“It feels like coming home,” said Colette Higgins, Windward Community College’s Dean of Academic Affairs for Division I and Academic Support. The longtime history professor at Kapi‘olani Community College stepped into a new role at Windward this year, in the neighborhood she’s lived in for decades. “This is my community. I live 15 minutes away, and it feels as if everybody knows everybody. So-and-so works in your office as a student worker, and aunty works in the cashier’s office, and you’re going to see them both in Long’s or Safeway.”
The University of Hawai‘i alumna knows something about coming home. Out-of-class conversations with Bob Ferrien, a favorite professor at Kapi‘olani CC where she began her college studies (AA ’88), inspired her to major in history and then to consider teaching as a career. “It planted a seed for me,” she explained. “In my final semester at Mānoa (BA ’90, MA ’92) working on my master’s, I wondered what I was going to do with my degree. I remembered my conversations with Bob and said, ‘Oh wait. I can go back and teach.’”
Higgins returned to her alma mater, where during her studies, the Diamond Head campus was still under construction. “I had to buy books and register at the Pensacola campus,” she said, “and be careful that all my classes were at Diamond Head, so I wouldn’t have to travel between campuses every day. We didn’t even have a cafeteria yet, and we ate at a lunch wagon under a tree. The teachers had offices in the old officers’ homes, and we had classes in the old barracks on property that used to house a military facility.”
A seed grows
She taught at Kapi‘olani for 24 years, where she enraptured students with her teaching style. “My approach is storytelling. People who lived in the past had the same needs and desires as you. They needed a roof over their heads, clothing, food, and relationships. These are real people, so I tried to make history come alive. Let’s find out what their stories are; let’s see what it was like for them to live in that time. You can always look up important dates! That’s a wasted question for me to put on a test! I’m more interested in the why and the how, the interesting parts of history.”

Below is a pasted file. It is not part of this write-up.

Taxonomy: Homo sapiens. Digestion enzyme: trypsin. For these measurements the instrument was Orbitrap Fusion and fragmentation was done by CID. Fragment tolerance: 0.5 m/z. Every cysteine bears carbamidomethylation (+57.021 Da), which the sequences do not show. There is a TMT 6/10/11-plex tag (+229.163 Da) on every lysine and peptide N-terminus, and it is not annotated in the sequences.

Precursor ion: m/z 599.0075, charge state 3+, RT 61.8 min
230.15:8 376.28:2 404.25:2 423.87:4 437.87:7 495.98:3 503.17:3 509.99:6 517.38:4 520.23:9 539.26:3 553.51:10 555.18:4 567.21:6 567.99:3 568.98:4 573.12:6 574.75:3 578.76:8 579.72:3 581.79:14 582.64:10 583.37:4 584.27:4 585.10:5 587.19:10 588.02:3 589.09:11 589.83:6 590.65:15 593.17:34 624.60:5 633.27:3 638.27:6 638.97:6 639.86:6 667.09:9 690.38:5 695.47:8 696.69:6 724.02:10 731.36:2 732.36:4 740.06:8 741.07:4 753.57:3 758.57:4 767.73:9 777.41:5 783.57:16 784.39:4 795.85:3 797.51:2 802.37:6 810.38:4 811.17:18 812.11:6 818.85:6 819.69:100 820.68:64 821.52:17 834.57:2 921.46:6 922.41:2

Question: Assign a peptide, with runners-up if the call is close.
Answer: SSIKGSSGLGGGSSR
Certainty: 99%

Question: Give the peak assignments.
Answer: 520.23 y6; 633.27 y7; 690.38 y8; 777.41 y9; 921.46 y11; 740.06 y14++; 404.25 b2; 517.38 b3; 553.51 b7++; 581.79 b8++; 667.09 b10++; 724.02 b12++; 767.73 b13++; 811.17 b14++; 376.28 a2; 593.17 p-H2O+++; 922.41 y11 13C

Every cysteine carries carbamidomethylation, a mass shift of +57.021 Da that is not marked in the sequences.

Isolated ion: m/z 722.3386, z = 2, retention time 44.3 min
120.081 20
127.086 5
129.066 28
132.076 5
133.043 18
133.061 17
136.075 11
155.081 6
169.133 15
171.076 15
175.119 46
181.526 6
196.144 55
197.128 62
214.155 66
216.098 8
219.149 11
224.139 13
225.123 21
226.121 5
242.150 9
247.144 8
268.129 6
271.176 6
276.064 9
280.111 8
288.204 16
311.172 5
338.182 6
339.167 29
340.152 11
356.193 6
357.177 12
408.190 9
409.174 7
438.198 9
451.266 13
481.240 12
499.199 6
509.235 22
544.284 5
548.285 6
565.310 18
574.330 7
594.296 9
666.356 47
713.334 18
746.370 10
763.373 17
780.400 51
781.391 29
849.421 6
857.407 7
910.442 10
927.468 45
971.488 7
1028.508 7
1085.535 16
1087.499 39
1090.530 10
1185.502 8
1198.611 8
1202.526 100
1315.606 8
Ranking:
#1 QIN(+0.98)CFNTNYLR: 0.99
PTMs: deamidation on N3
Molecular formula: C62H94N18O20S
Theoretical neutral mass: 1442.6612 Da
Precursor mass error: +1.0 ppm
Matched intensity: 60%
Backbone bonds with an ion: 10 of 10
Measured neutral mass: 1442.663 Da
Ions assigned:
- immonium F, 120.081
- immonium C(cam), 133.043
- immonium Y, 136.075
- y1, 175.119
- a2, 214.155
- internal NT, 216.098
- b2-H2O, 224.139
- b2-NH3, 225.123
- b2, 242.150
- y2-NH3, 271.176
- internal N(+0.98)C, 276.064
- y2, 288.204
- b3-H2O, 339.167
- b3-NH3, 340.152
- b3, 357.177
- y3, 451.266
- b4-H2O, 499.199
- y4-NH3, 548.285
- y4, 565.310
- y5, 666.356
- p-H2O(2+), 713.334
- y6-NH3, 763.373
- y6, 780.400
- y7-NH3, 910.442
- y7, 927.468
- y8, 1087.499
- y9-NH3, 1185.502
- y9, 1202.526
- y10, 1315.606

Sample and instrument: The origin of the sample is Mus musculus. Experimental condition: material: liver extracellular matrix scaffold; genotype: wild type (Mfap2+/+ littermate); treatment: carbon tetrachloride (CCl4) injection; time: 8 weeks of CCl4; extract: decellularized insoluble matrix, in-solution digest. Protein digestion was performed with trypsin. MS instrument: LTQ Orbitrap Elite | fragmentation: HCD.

A love of storytelling led Higgins to explore the life of Queen Kapi‘olani. Asked to share a presentation for campus visitors about the queen her school was named for, she developed a fascination with “the forgotten queen.” Only one book had been published about Kapi‘olani, and she said “seemingly few Hawai‘i residents know much about her.”
Years of research and many presentations later, she took a sabbatical in 2016 for a 56-day journey tracing Kapi‘olani’s footsteps when the queen visited London for Queen Victoria’s golden jubilee in 1887.
Following the Queen
Queen Kapi‘olani and Princess Lili‘uokalani traveled by ship to the U.S. West Coast, by train to the East Coast, and by ship across the Atlantic to attend festivities 7,000 miles from their kingdom. From April through June, 129 years later, Higgins followed their path, stopping where Kapi‘olani stopped, and photographing places she visited. Ma ka hana ka ‘ike, she quotes in the travel blog she kept during her trip: In the doing, one learns.
Upon her return to Hawai‘i, Higgins wrote, “Completion of this journey feels like the beginning of a much larger project.” She could have been foretelling completion of her time at Kapi‘olani CC. Shortly after she came home, she accepted her new position at Windward. “I miss the good people at Kapi‘olani,” she said, but now she finds herself in a position to work with new teachers who can benefit from her experience, as she was once influenced by the teachers who became her colleagues.
For Colette Higgins, leaving one home means returning to another.